Almond Zigmund: "Interruptions Repeated" - Parrish Road Show &

"Interruptions Repeated (Again and Again)" - Glenn Horowitz Bookseller

Marcel Duchamp’s famous quote came to mind when I went to see Almond Zigmund’s new site-specific piece, Interruptions Repeated, for the Parrish Road Show and now on view in the parlor room of the Sag Harbor Whaling and Historical Museum. In speaking about the act of making art Duchamp said, “The creative act is not formed by the artist alone; the spectator brings the work in contact with the external world by deciphering and interpreting its inner qualifications and thus adds his contribution to the creative act.”

Art was a threesome, Duchamp believed, between artist, object and viewer. Site-specific installation art, however, adds one more element to this already potent mix: the site. A work of art that is site-specific, as Zigmund’s piece certainly is, must somehow merge all four of these components--creator, artwork, spectator and unique environment--into one complete, unified experience.

Located in this elaborate Greek Revival building that is home to whaling artifacts and nautical memorabilia, Interruptions Repeated, bisects the formal sitting room of the Museum like the magnificent hull and skeletal framework of a ship. Made out of two L-shaped forms of raw plywood--one solid, the other latticed, Zigmund’s piece both crowds the space like an occupying force, obliging viewers to skirt along the walls, and with it’s open, trellis-like patterning, invites viewers through, almost into the bowels of its center.

In designing Interruptions Repeated, Zigmund has organized the square space, giving viewers an experiential narrative, composing a journey around her sculpture through the proper parlor room and deeper into the historic Whaling Museum. At the same time, by creating an informal object with an open design, she has succeeded in leaving the experience of art accessible for the spectator’s interaction.

Zigmund is attracted to the vernacular of architecture in her work, but her use of patterning is more repurposed than imitated. In Interruptions Repeated, her sculpture both “interrupts” and “repeats” the decorative plaster ceiling and ornately carved window frames of this Greek Revival landmark.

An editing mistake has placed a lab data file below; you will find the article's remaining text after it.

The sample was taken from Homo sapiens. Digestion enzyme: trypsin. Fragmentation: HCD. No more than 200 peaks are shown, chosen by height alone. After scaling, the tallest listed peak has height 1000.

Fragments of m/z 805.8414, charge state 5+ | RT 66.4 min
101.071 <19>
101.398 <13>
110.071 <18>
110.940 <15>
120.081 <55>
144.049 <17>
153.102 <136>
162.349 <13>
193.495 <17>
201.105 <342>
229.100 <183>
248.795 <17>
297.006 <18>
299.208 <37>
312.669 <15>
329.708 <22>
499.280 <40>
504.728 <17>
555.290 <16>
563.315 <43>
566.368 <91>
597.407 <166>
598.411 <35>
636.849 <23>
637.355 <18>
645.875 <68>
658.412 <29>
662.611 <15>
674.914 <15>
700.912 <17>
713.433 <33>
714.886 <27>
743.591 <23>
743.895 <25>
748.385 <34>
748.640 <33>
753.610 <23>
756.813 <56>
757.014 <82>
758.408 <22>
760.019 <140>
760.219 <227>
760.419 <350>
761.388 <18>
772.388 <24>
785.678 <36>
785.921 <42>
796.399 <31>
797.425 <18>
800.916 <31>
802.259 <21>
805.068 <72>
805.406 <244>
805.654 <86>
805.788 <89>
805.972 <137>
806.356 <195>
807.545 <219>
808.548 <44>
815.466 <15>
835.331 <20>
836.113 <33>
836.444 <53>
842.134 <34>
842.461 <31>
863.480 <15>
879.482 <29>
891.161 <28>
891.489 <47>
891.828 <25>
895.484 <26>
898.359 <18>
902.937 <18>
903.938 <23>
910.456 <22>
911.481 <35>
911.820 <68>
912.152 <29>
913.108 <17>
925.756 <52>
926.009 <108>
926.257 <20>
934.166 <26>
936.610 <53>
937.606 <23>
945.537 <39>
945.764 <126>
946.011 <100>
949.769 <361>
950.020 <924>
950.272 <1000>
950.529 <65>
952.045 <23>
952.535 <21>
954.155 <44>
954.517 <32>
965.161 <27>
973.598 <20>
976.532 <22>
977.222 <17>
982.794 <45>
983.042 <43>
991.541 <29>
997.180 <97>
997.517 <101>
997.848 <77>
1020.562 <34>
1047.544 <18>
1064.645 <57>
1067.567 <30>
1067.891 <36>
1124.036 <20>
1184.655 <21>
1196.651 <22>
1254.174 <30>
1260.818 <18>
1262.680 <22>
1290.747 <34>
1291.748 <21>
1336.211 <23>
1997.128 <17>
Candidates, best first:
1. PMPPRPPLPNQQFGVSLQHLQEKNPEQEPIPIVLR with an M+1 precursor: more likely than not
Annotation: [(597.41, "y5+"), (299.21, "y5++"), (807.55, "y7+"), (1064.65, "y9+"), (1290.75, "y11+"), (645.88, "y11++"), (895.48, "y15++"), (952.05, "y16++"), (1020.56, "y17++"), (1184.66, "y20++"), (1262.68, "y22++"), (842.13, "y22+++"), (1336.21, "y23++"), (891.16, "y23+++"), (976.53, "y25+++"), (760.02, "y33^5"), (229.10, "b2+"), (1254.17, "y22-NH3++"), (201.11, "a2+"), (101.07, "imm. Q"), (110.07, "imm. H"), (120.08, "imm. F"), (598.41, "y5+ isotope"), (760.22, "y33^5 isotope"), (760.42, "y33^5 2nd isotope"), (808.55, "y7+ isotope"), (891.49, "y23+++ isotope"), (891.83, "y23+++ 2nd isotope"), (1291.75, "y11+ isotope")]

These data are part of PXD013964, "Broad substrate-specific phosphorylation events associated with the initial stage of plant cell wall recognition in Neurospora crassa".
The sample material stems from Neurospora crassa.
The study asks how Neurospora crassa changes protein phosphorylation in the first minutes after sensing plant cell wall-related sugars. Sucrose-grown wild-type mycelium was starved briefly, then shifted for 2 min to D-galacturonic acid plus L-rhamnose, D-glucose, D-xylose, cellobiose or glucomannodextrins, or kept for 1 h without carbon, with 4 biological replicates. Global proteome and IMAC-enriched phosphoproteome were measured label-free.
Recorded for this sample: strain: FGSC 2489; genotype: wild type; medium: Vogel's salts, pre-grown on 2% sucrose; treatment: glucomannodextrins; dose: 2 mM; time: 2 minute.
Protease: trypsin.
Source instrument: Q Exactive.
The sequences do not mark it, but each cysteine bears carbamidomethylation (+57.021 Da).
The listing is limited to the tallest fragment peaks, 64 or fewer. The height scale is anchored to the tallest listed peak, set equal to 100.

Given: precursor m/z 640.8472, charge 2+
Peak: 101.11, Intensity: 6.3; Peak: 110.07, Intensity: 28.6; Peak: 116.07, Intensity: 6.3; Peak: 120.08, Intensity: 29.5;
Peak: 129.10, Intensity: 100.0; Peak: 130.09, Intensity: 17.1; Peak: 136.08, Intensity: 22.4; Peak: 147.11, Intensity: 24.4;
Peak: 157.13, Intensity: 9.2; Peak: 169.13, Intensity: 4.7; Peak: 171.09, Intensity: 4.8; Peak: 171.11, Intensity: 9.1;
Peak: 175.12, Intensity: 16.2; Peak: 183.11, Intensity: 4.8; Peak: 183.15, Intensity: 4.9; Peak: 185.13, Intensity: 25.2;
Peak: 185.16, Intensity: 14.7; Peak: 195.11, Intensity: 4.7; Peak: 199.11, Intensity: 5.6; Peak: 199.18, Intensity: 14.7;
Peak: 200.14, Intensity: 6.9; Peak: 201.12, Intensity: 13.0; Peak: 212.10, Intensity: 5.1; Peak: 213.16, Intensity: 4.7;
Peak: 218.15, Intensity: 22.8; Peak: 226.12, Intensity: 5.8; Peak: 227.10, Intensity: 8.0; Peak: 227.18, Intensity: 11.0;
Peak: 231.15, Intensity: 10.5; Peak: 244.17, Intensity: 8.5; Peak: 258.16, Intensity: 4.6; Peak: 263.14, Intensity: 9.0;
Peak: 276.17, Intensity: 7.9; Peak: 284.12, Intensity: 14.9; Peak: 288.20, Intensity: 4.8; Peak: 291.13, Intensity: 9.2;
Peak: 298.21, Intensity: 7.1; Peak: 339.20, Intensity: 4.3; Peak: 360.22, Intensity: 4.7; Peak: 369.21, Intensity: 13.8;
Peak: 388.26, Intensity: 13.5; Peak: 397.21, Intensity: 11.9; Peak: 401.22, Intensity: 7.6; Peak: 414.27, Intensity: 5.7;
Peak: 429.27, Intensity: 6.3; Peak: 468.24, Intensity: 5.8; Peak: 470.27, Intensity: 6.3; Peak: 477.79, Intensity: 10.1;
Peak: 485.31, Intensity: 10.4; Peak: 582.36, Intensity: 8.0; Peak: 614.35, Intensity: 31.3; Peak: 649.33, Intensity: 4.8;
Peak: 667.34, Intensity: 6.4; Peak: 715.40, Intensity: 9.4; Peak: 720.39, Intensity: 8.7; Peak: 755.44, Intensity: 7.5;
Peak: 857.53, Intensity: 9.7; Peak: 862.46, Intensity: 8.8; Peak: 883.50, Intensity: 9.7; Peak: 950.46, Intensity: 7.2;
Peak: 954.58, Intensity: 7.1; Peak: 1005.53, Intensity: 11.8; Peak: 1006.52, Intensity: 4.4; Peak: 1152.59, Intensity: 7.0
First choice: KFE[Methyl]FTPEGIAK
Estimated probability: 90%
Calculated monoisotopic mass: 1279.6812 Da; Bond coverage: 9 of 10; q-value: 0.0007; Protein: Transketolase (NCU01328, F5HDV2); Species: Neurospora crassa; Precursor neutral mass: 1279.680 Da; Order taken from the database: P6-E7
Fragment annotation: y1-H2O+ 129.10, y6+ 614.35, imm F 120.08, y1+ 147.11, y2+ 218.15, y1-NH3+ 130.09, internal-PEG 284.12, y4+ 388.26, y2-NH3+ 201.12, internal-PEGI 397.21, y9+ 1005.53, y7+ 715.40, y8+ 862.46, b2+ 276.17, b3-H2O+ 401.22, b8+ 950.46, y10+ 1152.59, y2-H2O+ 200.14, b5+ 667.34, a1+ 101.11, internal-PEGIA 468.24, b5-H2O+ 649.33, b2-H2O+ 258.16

"Interruptions Repeated" by Almond Zigmund. Raw Plywood, 87 x 181 x 71 1/4 inches. Photo by Jenny Gorman. Image Courtesy of the artist.


In conjunction with the installation at the Whaling Museum, Glenn Horowitz Bookseller in East Hampton is exhibiting a series of Zigmund’s discrete 3D compositions and works on paper in their upstairs gallery in a show fittingly titled: "Interruptions Repeated (Again and Again)".  In these works, Zigmund has combined minimal, geometric shapes with florid, Pop Art colors. Yet, they all bear a familial resemblance to Interruptions Repeated.

In Yellow Pile with Stripes, Zigmund again explores the L-shape she favors, this time as a sculptural base. Staging a canary yellow tower on a striped foundation, she sensualizes the edgy form of her sculpture with the granular flocked base.

Flocking—a technique of painting with small fiber particles applied to surfaces from wallpaper to velour on t-shirts—imparts Zigmund’s piece with tactility, depth, even nostalgia. The piece gains strength from the contrast of a softer, more natural texture against the crisp geometry of her forms.


"Yellow Pile with Stripes" by Almond Zigmund, 2013. Two-part epoxy putty, foam, acrylic, flocking and enamel, 49 x 38 3/4 x 18 inches & "3 Planes - orange, grey/gold" by Almond Zigmund, 2013. Acrylic, enamel, flocking on stretched paper, 17 x 13 x 1 3/4 inches. Photo by Jenny Gorman. Image courtesy of Glenn Horowitz Bookseller, Inc.


The stretched paper wall-pieces at Glenn Horowitz play with the L-shaped theme, exploring it from different angles and colors. Zigmund has wrapped her flocking around the edges of the mounted drawings, giving them a slight object-like feel.  Just as Interruptions Repeated extracts elements from the environment surrounding it, these drawings excerpt and repurpose many similar ideas. Solid forms tug against patterned ones, mirrored shapes come together at angles that plunge the viewer into deceptive space. In these works, the fourth element is an illusionary site.


"Interior Inversion I" & "Interior Inversion II" by Almond Zigmund, 2013.
Acrylic, enamel, flocking on stretched paper, 25 1/2 x 17 1/2 x 1 3/4 inches. Photo by Jenny Gorman. Image courtesy of Glenn Horowitz Bookseller, Inc.


Zigmund says she wants to awaken viewers to the nature of opposition and sharpen their perception of space. In her sculptures, wall pieces at Glenn Horowitz and installation for the Parrish Road Show, she has succeeded in profoundly altering and illuminating our awareness of conventional forms and unobserved places we might otherwise pass right through, unawares.


BASIC FACTS: The Parrish Road Show: "Almond Zigmund: Interruptions Repeated" is on view from Aug. 24 to Sept. 10, 2013 at Sag Harbor Whaling & Historical Museum, 200 Main Street, Sag Harbor, NY 11963. Hours: Mon-Sat, 10 a.m. to 5 p.m.; Sun, 1 to 5 p.m.

Glenn Horowitz Bookseller:  Almond Zigmund: “Interruptions Repeated (Again and Again)” is on view from Aug. 25  to Sept. 22, 2013 in the in their upper gallery of Glenn Horowitz Bookseller, 87 Newtown Lane, East Hampton, NY 11937.  Hours: Thurs-Sat, 11 a.m. to 7 p.m.; Sun-Tues, 11 a.m. to 5 p.m.


© 2013 Hamptons Art Hub LLC. All rights reserved.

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